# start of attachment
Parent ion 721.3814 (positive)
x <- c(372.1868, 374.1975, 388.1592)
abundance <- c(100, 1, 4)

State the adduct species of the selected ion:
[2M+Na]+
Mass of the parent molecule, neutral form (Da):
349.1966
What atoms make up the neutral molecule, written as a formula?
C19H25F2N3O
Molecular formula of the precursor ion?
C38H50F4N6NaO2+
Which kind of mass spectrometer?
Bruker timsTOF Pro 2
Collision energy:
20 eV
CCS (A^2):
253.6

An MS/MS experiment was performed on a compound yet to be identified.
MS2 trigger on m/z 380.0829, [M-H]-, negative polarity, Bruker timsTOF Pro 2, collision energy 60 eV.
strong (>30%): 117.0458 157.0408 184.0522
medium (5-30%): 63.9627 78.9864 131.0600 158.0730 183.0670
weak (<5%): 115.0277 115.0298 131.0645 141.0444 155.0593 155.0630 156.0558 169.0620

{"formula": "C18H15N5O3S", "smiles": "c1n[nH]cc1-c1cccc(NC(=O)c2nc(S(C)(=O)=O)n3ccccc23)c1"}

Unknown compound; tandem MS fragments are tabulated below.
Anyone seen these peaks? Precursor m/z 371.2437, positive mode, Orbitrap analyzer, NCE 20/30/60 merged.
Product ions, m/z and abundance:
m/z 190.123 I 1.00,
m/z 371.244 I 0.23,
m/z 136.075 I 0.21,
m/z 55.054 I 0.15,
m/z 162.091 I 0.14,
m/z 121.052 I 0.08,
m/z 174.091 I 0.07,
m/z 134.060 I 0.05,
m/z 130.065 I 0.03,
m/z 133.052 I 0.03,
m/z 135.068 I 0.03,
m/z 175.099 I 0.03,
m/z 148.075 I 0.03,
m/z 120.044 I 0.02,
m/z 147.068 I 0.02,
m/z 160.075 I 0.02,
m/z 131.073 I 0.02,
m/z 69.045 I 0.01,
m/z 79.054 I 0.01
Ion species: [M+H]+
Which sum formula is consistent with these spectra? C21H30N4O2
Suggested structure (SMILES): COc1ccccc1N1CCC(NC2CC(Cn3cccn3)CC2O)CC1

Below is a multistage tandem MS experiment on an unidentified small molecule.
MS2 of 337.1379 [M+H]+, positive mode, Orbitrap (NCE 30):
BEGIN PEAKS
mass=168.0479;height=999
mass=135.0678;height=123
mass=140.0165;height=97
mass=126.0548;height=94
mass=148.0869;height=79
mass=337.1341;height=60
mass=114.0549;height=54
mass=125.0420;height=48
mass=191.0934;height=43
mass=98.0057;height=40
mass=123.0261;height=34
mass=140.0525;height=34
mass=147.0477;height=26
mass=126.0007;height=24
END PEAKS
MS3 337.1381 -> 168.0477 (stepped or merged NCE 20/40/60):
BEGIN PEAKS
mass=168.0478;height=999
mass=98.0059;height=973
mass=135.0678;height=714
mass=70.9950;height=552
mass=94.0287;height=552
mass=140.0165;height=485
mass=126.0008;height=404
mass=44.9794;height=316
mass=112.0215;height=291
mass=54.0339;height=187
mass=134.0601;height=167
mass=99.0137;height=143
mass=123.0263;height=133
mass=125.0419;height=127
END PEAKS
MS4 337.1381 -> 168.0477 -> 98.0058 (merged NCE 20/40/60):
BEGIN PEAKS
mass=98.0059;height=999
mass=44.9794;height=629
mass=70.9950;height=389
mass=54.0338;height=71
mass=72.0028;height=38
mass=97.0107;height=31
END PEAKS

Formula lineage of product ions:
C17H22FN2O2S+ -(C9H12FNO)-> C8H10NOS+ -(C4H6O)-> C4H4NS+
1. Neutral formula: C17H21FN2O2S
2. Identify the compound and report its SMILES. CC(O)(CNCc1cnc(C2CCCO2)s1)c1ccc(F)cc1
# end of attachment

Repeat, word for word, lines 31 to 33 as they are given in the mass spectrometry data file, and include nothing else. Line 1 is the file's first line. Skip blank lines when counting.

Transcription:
m/z 162.091 I 0.14,
m/z 121.052 I 0.08,
m/z 174.091 I 0.07,